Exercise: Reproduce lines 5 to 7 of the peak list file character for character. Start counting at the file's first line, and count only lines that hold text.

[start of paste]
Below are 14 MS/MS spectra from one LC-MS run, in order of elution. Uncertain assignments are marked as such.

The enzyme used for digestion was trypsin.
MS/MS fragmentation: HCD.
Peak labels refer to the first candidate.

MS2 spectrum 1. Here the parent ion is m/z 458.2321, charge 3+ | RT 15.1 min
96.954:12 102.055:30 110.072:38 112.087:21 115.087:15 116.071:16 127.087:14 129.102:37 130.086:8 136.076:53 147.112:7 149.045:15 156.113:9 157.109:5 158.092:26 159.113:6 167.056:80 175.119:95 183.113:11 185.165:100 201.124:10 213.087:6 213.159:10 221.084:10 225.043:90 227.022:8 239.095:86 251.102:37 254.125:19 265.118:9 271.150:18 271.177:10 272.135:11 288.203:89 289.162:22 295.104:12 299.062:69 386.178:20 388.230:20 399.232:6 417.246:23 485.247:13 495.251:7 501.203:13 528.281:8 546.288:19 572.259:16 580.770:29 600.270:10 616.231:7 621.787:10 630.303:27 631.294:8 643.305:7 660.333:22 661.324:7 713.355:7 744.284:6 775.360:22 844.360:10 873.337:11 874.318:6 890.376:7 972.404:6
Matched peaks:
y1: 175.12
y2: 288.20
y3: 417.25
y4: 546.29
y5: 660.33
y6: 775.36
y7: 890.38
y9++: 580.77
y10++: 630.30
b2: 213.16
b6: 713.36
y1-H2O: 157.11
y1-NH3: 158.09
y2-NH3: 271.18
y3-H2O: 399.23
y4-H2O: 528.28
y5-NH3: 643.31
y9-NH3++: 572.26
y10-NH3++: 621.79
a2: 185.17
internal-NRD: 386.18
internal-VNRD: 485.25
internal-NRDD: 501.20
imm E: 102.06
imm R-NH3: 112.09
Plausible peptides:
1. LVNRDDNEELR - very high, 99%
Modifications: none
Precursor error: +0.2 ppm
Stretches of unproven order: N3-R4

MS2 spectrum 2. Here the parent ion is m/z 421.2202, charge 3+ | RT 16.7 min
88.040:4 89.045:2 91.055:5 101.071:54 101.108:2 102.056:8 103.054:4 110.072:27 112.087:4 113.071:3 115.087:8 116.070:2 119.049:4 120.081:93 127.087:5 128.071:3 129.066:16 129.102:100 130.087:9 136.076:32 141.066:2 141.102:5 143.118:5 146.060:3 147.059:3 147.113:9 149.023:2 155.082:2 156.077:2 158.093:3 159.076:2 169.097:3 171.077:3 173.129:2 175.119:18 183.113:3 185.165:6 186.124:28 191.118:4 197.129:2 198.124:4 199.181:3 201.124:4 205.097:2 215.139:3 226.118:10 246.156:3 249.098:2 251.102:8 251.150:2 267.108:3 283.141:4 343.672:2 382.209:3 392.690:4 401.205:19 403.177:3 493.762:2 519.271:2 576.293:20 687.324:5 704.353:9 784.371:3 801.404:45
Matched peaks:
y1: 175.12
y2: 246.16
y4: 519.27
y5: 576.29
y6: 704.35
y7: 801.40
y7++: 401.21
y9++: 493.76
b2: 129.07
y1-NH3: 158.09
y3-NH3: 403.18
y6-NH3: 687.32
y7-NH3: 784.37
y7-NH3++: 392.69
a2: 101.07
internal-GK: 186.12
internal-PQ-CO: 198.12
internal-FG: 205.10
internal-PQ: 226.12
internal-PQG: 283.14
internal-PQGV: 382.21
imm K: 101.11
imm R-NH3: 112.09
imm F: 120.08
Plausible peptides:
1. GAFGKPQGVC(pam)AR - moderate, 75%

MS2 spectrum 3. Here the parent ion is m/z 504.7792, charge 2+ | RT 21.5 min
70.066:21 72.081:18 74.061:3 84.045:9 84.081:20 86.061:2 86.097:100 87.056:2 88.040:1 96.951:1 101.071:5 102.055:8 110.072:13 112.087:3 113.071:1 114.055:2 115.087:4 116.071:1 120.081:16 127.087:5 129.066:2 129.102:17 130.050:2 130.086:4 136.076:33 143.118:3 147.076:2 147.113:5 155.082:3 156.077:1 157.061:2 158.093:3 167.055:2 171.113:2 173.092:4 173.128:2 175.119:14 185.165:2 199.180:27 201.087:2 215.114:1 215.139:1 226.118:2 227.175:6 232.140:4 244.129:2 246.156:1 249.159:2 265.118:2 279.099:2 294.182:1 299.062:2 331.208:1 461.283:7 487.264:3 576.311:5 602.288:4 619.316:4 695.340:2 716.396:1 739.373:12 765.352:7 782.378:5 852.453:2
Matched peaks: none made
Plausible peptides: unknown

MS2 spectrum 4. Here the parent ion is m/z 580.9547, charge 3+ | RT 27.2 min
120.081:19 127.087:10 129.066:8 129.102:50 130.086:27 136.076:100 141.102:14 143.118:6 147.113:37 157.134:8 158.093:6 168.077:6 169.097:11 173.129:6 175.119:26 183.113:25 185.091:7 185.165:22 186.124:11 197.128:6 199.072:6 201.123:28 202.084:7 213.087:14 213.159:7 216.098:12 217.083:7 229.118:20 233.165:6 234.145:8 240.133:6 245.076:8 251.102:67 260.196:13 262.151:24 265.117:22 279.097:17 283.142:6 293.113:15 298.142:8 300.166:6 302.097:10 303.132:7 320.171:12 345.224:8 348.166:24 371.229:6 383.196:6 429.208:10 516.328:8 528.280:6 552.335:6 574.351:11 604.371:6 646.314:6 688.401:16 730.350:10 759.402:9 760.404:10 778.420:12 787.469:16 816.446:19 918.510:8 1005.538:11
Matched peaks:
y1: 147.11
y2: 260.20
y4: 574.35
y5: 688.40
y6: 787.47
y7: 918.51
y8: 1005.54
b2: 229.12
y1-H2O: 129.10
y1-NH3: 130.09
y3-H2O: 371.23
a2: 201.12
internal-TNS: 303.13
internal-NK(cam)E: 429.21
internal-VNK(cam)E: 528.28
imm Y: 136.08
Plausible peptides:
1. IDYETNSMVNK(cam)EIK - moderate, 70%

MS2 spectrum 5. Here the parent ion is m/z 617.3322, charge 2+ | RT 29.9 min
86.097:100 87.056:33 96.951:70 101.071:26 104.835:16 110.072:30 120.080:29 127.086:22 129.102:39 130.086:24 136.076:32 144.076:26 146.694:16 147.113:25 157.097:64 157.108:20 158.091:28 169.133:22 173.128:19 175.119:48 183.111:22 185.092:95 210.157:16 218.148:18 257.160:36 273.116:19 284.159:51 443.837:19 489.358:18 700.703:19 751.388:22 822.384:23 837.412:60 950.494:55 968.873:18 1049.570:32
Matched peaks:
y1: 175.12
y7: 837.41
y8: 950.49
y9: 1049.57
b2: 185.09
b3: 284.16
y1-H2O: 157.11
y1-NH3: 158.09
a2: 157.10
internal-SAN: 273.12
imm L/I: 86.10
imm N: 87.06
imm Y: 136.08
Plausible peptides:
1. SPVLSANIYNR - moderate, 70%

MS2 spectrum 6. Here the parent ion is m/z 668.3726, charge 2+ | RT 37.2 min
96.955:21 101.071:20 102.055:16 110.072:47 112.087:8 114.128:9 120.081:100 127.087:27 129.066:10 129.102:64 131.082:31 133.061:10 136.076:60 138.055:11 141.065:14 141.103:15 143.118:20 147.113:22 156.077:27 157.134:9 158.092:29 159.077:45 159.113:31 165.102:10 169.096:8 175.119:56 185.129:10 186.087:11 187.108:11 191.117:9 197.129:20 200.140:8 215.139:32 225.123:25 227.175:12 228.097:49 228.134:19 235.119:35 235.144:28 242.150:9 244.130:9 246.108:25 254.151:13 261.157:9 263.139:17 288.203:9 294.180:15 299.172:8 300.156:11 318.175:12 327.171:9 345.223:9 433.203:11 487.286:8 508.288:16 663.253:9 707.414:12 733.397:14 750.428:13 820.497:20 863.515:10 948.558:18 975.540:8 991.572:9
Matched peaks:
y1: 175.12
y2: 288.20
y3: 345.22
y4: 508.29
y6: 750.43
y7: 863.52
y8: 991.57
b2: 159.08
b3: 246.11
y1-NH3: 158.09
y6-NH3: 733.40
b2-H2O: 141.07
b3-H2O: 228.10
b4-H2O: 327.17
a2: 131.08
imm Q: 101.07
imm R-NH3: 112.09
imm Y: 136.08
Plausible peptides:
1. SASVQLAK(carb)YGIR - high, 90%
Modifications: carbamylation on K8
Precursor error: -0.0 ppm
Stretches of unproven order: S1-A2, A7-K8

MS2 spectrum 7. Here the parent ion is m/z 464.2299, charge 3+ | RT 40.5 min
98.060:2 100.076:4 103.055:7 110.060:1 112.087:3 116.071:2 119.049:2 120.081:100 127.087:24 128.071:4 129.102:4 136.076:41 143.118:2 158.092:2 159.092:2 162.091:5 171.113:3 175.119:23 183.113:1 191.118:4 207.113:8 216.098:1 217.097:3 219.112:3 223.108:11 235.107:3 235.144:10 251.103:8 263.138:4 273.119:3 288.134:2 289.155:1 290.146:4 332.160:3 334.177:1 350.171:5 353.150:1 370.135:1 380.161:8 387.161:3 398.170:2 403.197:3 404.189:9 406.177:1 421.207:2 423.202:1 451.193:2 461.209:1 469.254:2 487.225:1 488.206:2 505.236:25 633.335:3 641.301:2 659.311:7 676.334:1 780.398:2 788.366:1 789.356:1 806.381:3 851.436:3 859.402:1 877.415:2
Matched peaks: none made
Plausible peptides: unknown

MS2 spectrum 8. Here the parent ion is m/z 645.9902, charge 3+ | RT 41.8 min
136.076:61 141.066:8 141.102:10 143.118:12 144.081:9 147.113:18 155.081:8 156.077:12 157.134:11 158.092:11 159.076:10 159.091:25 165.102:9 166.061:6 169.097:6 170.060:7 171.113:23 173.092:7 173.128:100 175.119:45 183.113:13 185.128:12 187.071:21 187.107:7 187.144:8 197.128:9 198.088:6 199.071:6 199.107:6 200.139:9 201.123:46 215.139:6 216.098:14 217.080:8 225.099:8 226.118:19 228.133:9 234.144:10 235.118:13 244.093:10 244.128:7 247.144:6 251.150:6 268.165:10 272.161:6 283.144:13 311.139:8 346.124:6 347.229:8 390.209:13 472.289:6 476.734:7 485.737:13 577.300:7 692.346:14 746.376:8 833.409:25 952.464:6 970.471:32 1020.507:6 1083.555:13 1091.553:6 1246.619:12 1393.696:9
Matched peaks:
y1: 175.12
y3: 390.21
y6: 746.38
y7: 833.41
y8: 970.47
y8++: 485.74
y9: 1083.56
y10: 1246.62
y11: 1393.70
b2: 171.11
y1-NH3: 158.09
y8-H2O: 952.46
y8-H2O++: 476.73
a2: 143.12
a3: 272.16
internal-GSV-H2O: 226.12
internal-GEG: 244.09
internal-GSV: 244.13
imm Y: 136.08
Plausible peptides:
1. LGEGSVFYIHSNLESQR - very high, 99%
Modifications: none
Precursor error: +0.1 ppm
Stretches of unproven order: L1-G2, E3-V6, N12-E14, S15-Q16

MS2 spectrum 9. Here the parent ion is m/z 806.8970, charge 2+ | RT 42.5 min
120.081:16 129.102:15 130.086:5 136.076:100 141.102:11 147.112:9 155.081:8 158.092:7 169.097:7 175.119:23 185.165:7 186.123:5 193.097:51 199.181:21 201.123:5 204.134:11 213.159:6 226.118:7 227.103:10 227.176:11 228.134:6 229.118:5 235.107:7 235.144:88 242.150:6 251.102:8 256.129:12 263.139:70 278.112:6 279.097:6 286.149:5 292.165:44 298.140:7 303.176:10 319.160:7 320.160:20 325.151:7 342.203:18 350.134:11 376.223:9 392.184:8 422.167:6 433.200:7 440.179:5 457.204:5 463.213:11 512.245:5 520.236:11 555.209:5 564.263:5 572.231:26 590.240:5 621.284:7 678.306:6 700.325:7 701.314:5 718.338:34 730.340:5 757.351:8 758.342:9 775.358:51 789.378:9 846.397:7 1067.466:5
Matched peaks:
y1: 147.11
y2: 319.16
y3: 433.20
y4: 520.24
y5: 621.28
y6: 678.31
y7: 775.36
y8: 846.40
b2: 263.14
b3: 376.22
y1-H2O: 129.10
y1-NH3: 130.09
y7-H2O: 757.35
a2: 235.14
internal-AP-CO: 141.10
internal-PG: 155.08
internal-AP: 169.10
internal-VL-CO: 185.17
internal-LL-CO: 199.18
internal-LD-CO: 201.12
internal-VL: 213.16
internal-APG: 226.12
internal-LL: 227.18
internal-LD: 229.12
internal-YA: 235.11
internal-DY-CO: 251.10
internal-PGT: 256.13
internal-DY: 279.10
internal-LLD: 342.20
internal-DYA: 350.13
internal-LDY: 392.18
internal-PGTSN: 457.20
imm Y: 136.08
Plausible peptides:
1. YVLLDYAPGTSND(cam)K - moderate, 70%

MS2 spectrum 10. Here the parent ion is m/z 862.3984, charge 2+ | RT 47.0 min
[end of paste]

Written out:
MS2 spectrum 1. Here the parent ion is m/z 458.2321, charge 3+ | RT 15.1 min
96.954:12 102.055:30 110.072:38 112.087:21 115.087:15 116.071:16 127.087:14 129.102:37 130.086:8 136.076:53 147.112:7 149.045:15 156.113:9 157.109:5 158.092:26 159.113:6 167.056:80 175.119:95 183.113:11 185.165:100 201.124:10 213.087:6 213.159:10 221.084:10 225.043:90 227.022:8 239.095:86 251.102:37 254.125:19 265.118:9 271.150:18 271.177:10 272.135:11 288.203:89 289.162:22 295.104:12 299.062:69 386.178:20 388.230:20 399.232:6 417.246:23 485.247:13 495.251:7 501.203:13 528.281:8 546.288:19 572.259:16 580.770:29 600.270:10 616.231:7 621.787:10 630.303:27 631.294:8 643.305:7 660.333:22 661.324:7 713.355:7 744.284:6 775.360:22 844.360:10 873.337:11 874.318:6 890.376:7 972.404:6
Matched peaks: